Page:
66.2 Expert assessment and reflection

62.0 Leadership

56.3 Student practice organization and reflection

80.3 Expert assessment and

reflection

76.1 Leadership

74.6 Social

71.8 Lifelong learning in the

context of changes

62.0 Social

53.5 Communication

59.2 Student practice organization

and reflection Pre-school education

Pre-school education

Pre-school education

Table 3. Factorization of mentor attitude's towards mentor competences importance

Factor's name and Structural components F1 F2 F3

dispersion explained

Personal Personal competence .80

Professional Communicative competence .70

development Expert assessment and reflection competence .69

23.2 % Competence in the context of constant learning changes Leadership competence Social competence .60 .60 .59

Management Student practice organization and reflection competence .77

23.3 %

Pre-school education competence .51 .49 .49

It is worth noticing that factorial analysis of competences demonstrated the high dependence of personal, communication; expert assessment and reflection; student practice organization and reflection mentor competences upon factors. These factors carry heavy weight in content structure, so are essential.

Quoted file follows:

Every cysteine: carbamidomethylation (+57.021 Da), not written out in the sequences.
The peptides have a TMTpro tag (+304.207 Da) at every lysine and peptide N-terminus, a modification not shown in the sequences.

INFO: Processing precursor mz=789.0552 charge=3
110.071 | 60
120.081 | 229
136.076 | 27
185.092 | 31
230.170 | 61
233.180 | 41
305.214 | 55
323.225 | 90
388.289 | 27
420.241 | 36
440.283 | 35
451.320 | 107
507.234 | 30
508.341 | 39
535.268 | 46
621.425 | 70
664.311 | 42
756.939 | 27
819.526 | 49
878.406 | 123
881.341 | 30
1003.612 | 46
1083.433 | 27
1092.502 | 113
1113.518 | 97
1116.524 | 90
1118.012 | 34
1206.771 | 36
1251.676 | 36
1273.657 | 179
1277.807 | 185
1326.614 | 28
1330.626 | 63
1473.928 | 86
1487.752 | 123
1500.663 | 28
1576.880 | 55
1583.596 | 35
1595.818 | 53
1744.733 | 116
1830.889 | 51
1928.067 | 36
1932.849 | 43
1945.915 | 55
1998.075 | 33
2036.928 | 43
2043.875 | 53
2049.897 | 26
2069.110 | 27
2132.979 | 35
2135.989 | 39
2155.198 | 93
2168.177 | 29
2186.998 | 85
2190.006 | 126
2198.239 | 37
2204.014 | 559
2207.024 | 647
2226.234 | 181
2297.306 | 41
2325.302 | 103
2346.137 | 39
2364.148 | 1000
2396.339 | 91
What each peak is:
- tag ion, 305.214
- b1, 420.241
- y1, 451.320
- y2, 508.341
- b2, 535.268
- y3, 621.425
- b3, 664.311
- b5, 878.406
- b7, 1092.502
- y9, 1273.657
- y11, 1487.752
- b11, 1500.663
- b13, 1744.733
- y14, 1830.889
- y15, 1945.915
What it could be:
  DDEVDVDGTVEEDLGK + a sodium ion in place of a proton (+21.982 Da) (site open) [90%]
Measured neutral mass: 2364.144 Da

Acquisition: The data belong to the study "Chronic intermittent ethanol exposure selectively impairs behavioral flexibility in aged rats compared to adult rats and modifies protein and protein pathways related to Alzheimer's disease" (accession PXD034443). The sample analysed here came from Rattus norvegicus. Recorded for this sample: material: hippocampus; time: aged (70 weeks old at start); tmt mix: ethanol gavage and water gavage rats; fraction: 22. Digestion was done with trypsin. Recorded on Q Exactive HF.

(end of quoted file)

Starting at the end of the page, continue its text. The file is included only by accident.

4. Conclusions

In the context of implementation of constant pre-school education reforms and innovations, new needs of novices, universities and educational institutions occur, which conditions the appearance of new mentor models. Apart from traditional mentoring grounded on behaviouristic theories which helps the novice to integrate into the work market, new mentoring models grounded on other theories and aims are being developed. Educative mentoring grounded on constructivism theories is being developed, which aims to develop the novice's personality and his/her professional development thanks to mentor and novice's bi-directional cooperation. Constant implementation on innovations emphasizes the need for change enhancing mentoring model. This aims at maturing the novice, able to learn together with the mentor in professional network and not only develop but also seek pre-school education quality, new theoretical concepts and implementation of reform ideas in practice.